In many cases, for example in the US, there is a “renewal expectancy” for cellular licences subject to the fulfillment of certain targets. Portugal and the UK have gone for renewal and it is the presumption in Canada. In Australia the regulator has taken the opposite view that all renewable spectrum will be auctioned. In Germany and France renewal has also been assured, but with the regulators taking back some of the spectrum for administrative reassignment to allow for new entrants and further competition. The Netherlands regulator extended the period for renewal by a few years and then committed the frequencies to auction with spectrum caps imposed to allow for new entrants. Under the EU’s Common Regulatory Framework (CRF) and its recent Radio Spectrum Policy Programme (RSPP) NRAs are required to include competition policy in their policy decisions, which means NRAs must at least consider the option of reassigning spectrum to new entrants, although not necessarily by auction. In New Zealand MNOs were given the opportunity to renew some of the spectrum if they agreed the regulator’s new administered incentive pricing (AIP) and if not all the spectrum would go to auction.
Charging for unauctioned spectrum needs to use a form of ‘shadow pricing’ to mimic the market if it isn’t to be completely arbitrary. The ideal way is to find a measure of what price the spectrum would be worth in the next most profitable employment, known as the ‘opportunity cost’. If the AIP is significantly below that level then the incentive to use the spectrum more efficiently will be weak. One method is the Optimum Deprival Value (ODV) or ‘least cost alternative’ model which answers the question: if the present asset was removed what is the least cost system that could provide current level of service? Alternatively, if the MNO were denied the additional spectrum, what would be the additional cost of squeezing out the additional level of service from the existing spectrum or of adding more base stations? By awarding the additional spectrum these extra costs are avoided and therefore represent the value of the additional spectrum.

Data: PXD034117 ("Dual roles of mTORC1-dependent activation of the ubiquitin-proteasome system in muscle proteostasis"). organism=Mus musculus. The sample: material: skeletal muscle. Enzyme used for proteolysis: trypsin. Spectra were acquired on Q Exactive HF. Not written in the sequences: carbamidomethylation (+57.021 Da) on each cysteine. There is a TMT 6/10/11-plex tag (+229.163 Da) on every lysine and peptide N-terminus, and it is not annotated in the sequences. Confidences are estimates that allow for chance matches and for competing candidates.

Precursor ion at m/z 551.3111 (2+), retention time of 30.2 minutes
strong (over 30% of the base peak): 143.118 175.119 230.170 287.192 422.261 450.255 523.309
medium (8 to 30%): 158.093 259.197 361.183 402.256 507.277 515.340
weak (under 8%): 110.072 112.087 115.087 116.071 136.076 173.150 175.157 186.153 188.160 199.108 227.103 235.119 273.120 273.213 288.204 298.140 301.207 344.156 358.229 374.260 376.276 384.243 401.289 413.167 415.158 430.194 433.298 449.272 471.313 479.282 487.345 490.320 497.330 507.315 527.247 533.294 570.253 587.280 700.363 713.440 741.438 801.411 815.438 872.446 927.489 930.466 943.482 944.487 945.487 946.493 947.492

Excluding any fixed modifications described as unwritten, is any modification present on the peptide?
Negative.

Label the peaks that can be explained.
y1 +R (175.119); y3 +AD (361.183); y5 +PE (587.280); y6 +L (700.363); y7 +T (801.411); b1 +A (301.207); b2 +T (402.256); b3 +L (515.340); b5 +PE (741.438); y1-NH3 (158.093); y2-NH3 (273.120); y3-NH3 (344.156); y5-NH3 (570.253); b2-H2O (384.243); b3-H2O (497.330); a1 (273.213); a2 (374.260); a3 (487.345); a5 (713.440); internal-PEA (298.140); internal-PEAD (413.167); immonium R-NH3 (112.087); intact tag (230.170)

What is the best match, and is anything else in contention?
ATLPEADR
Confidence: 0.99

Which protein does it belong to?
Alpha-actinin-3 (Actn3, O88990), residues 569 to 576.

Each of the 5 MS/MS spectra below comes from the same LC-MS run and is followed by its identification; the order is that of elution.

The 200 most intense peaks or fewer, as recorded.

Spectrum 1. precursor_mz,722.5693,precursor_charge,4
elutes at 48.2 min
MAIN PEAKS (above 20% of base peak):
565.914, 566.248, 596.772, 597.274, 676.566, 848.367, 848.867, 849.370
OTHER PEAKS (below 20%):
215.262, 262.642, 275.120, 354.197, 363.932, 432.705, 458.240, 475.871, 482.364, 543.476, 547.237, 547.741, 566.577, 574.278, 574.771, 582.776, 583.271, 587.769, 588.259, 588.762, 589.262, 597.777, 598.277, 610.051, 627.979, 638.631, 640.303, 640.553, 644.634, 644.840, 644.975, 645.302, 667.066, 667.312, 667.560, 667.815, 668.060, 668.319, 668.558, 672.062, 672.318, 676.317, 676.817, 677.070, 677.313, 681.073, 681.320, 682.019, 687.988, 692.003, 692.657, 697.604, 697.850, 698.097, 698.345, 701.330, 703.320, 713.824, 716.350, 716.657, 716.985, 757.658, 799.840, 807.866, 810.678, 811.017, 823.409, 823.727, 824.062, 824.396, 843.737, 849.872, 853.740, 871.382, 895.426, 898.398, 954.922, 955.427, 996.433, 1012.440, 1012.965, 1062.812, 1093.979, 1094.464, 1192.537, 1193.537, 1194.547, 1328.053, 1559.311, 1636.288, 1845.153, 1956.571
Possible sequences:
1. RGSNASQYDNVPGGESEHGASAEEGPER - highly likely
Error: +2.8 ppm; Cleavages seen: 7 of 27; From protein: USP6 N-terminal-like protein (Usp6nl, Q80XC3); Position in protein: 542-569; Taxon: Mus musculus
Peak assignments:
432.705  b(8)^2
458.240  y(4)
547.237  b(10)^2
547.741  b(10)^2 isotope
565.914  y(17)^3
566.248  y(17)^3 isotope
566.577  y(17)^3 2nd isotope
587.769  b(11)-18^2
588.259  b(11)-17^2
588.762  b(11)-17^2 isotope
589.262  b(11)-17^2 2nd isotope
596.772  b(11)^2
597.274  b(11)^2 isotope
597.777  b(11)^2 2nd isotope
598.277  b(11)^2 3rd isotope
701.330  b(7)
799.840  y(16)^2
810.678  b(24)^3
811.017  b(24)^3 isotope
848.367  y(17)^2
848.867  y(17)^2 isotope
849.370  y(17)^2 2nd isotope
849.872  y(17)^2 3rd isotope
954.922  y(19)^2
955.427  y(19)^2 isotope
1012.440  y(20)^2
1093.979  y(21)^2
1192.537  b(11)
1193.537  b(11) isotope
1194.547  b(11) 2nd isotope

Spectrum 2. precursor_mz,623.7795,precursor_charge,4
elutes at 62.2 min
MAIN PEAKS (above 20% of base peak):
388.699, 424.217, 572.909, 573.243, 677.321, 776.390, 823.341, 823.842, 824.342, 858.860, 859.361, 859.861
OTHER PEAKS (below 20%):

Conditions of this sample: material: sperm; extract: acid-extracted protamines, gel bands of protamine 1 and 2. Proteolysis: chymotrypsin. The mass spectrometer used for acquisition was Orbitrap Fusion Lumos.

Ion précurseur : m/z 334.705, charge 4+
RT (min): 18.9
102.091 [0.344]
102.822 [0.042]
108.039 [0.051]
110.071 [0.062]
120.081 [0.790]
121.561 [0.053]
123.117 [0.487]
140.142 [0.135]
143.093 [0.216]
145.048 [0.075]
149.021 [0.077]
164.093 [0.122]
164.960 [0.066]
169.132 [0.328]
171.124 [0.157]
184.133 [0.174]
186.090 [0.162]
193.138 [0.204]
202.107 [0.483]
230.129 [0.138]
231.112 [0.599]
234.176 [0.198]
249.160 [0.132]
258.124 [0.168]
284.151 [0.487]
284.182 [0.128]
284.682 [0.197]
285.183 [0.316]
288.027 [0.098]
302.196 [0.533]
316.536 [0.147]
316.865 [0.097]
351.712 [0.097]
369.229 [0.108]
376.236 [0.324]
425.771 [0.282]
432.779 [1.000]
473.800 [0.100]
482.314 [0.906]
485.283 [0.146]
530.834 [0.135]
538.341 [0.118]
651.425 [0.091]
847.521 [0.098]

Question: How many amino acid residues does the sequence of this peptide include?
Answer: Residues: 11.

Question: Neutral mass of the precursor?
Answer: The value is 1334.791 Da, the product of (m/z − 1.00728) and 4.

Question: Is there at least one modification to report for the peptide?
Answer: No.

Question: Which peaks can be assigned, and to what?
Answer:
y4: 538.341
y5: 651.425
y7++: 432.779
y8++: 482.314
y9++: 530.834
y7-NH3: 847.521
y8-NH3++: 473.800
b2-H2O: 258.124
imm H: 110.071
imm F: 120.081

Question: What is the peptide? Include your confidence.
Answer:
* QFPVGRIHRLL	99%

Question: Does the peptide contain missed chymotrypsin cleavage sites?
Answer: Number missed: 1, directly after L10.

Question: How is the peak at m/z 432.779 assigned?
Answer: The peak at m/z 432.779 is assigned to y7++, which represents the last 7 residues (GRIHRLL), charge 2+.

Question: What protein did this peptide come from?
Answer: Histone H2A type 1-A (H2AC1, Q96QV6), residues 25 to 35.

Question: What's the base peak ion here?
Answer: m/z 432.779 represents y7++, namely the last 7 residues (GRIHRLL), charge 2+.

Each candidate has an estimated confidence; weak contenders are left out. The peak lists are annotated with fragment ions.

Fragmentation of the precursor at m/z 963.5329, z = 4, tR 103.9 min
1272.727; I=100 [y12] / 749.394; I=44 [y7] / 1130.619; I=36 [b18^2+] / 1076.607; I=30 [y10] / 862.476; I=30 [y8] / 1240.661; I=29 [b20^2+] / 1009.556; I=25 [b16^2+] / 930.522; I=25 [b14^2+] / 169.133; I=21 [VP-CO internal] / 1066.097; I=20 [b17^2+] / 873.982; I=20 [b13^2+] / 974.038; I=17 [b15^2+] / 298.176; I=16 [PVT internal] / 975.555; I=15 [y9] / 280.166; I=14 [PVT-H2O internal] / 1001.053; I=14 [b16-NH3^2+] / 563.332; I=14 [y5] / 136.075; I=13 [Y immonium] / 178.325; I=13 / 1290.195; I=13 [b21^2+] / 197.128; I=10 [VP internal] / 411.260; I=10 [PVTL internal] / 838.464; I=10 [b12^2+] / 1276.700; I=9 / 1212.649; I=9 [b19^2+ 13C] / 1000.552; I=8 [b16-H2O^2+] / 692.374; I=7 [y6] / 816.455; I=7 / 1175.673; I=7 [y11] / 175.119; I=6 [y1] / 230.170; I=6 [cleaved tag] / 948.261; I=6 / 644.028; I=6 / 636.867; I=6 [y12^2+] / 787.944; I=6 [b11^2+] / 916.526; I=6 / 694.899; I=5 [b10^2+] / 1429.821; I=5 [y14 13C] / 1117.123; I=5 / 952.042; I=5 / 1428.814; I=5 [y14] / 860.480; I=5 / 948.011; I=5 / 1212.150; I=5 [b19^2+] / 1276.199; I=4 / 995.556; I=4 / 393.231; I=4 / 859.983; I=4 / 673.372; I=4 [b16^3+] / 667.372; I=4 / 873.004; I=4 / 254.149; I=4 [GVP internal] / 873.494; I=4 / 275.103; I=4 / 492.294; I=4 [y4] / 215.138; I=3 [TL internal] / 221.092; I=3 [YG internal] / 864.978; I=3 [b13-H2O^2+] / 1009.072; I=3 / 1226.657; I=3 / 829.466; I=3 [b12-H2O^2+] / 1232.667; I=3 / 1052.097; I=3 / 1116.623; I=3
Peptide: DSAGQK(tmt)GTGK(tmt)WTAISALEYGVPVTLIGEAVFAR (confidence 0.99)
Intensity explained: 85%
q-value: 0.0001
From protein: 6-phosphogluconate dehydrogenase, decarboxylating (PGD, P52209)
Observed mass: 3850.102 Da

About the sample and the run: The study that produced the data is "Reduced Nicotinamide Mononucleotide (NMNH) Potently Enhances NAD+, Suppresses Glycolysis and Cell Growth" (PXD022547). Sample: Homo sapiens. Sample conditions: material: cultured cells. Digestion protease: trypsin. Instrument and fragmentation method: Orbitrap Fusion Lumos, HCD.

The Best Alternative Use (BAU) method measures the value other users will place upon the spectrum based upon a modeling of their likely costs and revenues. Used in combination, BAU can be used to set the price within a lower and upper range approximated by ODV.BOX 3.5Administred Incentive Pricing
The Hong Kong regulator adopted a hybrid approach in 2013 by offering to renew some of the spectrum and auction the rest with additional spectrum for new entrants, although this was hotly contested by the incumbents. As in Ireland and some other jurisdictions, Hong Kong also regularly imposes performance bonds when issuing new licences, related to geographical coverage within a specified timeframe, usually up to 3 years.
When mergers and acquisitions (M&A) take place, if the regulator fears that competition will be reduced it is common practice to impose conditions such as surrendering some of the spectrum of one of the operators involved. This happens in the EU and in North America. Another method of encouraging competition is to encourage the merged operators to allow MNVOs into the market, although this is usually not specified in the conditions of the licence. [See Module 3.3]